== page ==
The ex-vivo master component 110 comprises a high-speed receiver 112 for receiving the data signal ds sent by the in-vivo slave component 150. Moreover, the master component 110 is the master of the communication. It controls the slave data rate and the mode of operation of both master and slave. To be able to control the HS-data rate, the master component 110 comprises a “clock controller” with the following components:

    • means 114 to do clock recovery,
    • a frequency- and/or phase-detector 115 to compare the frequency of the recovered slave clock signal and the reference clock frequency of a master clock signal ref_clk provided by a master clock 113,
    • a loop-filter 116.

The master component 110 also contains means 122 to do data recovery and data decoding. Data recovery is possible by means of oversampling techniques or by means of an (extra) PLL that locks on the incoming data.

Furthermore, the master component 110 contains a control unit 120 that is capable of sending low speed data (storage 121) or control bits as a “master signal” ms via a transmitter 111 to the slave 150. Said transmitter 111 may also provide energy (a fixed current) to the in-vivo transmitter 151 in case of a passive in-vivo HS-transmitter.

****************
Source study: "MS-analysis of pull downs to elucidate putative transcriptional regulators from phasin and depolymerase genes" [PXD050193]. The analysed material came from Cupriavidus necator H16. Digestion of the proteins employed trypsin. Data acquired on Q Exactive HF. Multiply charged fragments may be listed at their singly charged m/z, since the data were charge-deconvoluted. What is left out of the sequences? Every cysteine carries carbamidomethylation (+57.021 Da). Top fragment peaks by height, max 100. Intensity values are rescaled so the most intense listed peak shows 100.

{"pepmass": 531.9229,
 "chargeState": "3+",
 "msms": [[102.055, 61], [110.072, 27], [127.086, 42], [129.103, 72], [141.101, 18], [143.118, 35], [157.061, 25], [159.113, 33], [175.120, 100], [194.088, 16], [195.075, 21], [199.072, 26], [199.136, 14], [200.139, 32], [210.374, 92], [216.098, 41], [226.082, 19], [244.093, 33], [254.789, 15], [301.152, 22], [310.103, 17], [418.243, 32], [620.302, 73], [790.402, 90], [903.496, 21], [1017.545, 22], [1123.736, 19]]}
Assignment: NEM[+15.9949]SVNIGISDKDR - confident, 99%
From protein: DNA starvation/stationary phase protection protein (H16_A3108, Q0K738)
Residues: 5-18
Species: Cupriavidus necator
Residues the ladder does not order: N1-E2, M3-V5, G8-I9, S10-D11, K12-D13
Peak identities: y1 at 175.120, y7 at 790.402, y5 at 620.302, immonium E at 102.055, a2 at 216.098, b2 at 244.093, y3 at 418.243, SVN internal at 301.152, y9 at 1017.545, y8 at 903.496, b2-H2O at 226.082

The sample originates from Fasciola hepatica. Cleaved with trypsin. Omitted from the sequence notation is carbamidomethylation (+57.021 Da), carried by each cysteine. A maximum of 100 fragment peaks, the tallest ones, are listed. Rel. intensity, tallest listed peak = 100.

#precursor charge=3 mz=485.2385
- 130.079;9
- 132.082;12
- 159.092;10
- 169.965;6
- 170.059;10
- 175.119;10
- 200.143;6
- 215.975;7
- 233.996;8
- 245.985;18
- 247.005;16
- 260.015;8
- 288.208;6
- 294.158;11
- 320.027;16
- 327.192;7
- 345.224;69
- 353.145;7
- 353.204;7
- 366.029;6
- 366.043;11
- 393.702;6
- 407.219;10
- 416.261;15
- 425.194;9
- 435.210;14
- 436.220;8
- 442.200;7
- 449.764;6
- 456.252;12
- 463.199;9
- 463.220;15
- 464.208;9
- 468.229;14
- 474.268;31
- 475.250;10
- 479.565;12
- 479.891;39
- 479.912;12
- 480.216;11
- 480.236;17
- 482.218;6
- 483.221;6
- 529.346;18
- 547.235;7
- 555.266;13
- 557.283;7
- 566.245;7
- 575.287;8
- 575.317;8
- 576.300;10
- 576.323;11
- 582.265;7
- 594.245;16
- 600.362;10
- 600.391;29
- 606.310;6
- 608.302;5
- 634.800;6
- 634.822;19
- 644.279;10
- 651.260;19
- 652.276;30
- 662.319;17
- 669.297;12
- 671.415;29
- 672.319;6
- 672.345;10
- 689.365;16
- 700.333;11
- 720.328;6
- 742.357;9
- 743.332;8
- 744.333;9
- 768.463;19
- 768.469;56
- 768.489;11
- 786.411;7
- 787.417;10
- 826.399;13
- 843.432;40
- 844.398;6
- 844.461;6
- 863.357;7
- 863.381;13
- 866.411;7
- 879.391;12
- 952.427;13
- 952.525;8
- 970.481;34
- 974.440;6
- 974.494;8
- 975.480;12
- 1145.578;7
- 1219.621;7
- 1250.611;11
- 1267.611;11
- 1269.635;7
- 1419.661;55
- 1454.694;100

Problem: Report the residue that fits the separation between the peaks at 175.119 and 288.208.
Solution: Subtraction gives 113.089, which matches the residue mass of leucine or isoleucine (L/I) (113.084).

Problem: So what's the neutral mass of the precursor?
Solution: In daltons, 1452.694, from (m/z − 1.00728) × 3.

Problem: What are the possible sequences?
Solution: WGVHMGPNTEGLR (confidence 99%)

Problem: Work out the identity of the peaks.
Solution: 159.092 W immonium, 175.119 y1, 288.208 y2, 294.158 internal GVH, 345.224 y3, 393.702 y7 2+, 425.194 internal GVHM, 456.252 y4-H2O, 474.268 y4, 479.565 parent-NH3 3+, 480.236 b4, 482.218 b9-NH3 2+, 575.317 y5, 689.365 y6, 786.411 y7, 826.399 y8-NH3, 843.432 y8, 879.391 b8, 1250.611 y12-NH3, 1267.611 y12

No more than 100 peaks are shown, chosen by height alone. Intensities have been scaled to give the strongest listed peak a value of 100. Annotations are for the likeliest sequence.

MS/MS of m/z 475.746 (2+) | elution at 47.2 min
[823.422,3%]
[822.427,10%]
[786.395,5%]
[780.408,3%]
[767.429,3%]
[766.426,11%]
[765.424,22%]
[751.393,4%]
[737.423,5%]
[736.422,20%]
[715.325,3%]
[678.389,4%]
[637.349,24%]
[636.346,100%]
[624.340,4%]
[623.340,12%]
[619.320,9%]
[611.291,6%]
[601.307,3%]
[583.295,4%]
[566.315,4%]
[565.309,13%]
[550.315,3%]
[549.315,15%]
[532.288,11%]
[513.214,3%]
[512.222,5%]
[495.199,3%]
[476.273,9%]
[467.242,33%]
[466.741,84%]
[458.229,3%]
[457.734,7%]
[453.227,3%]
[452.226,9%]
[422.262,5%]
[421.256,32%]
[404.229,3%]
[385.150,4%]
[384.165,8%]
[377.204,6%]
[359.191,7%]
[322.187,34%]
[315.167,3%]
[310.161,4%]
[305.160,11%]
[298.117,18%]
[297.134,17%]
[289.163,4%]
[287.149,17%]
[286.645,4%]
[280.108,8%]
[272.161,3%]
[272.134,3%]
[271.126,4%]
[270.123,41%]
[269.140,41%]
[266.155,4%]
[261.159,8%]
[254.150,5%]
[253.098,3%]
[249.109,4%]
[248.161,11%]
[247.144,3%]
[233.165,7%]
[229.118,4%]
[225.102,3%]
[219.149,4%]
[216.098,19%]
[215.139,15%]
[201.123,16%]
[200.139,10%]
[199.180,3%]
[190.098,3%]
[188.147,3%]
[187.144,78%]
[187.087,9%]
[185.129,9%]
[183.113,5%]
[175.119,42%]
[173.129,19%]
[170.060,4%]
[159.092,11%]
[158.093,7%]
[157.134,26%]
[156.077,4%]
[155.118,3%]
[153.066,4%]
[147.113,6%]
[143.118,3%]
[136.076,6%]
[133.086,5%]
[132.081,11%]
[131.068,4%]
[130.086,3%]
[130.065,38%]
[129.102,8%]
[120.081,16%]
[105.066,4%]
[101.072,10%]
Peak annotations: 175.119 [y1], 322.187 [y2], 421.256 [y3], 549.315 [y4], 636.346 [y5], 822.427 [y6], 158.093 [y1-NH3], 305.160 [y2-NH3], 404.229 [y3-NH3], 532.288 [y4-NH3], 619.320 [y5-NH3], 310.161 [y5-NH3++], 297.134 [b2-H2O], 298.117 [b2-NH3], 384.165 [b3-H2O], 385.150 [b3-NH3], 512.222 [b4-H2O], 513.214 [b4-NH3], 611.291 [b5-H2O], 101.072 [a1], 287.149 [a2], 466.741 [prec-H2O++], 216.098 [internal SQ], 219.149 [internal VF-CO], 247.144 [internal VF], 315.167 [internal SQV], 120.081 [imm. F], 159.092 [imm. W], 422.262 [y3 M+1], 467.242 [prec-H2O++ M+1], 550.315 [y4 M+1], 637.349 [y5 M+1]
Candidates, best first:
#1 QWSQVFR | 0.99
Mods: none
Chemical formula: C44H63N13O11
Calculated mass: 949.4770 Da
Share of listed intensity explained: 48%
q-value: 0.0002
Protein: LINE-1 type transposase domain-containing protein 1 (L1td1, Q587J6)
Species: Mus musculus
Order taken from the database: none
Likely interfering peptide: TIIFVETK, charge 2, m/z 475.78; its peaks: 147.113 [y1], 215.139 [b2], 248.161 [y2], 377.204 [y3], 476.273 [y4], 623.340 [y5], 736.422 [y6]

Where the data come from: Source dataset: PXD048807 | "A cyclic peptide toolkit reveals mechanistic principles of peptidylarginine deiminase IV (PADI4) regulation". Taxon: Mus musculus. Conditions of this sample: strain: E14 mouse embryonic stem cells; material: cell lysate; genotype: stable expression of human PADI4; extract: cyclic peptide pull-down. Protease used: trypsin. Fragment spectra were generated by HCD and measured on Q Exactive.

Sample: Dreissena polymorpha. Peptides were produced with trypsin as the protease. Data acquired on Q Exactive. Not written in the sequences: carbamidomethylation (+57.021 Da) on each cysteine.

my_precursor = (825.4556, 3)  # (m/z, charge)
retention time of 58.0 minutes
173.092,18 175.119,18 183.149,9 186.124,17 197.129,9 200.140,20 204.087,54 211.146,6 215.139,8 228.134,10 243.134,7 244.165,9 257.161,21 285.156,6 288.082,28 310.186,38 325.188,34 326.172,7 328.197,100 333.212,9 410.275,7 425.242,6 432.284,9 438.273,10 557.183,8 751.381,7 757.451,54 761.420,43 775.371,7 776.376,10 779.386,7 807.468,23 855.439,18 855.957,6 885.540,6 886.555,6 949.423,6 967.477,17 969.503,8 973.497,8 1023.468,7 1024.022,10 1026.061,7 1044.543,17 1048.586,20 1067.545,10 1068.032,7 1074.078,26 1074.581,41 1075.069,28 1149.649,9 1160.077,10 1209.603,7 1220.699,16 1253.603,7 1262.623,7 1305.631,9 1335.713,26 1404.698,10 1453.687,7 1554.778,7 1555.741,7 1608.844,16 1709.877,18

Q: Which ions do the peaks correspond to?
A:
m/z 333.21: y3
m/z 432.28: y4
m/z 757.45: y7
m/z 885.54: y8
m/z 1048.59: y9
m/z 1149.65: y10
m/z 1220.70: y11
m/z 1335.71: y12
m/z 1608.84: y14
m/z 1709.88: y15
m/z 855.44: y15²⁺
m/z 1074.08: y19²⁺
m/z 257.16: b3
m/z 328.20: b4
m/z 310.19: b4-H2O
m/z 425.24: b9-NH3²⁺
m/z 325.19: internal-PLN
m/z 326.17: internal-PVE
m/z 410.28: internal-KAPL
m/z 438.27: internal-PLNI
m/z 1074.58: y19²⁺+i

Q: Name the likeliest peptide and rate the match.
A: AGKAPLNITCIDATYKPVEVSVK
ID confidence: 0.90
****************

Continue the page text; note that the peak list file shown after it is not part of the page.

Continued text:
The VCO 153 may be realized in an ASIC at the tip of the corresponding instrument (e.g. guide-wire or catheter). This non-accurate clock source generates a clock signal clk, using only a low amount of power and requiring a limited amount of space. As described above, this signal clocks the local transmitter 151 and receiver 152. The in-vivo transmitter 151 sends encoded HS-data as a data signal ds across the link 101, wherein the encoding is such that the clock frequency can be retrieved from this transmitted signal. The ex-vivo master component 110 receives the data signal ds, performs the clock recovery, after which the clock frequency is compared with a reference clock frequency ref_clk. By means of a negative feedback loop, the frequency of the VCO is regulated to fit the reference clock frequency.

Furthermore, it is possible to combine the HS-data ds and the VCO clock control signal ccs (and optionally also a master signal ms provided by the in-vivo transmitter 111) across the same two signal wires 102 and 103: HS-data ds can be driven differentially, using a small signal swing. The VCO clock control voltage ccs is transferred via the common-mode (CM) voltage level of the signal wires. This approach will be explained in more detail below with reference to FIGS. 4 and 5.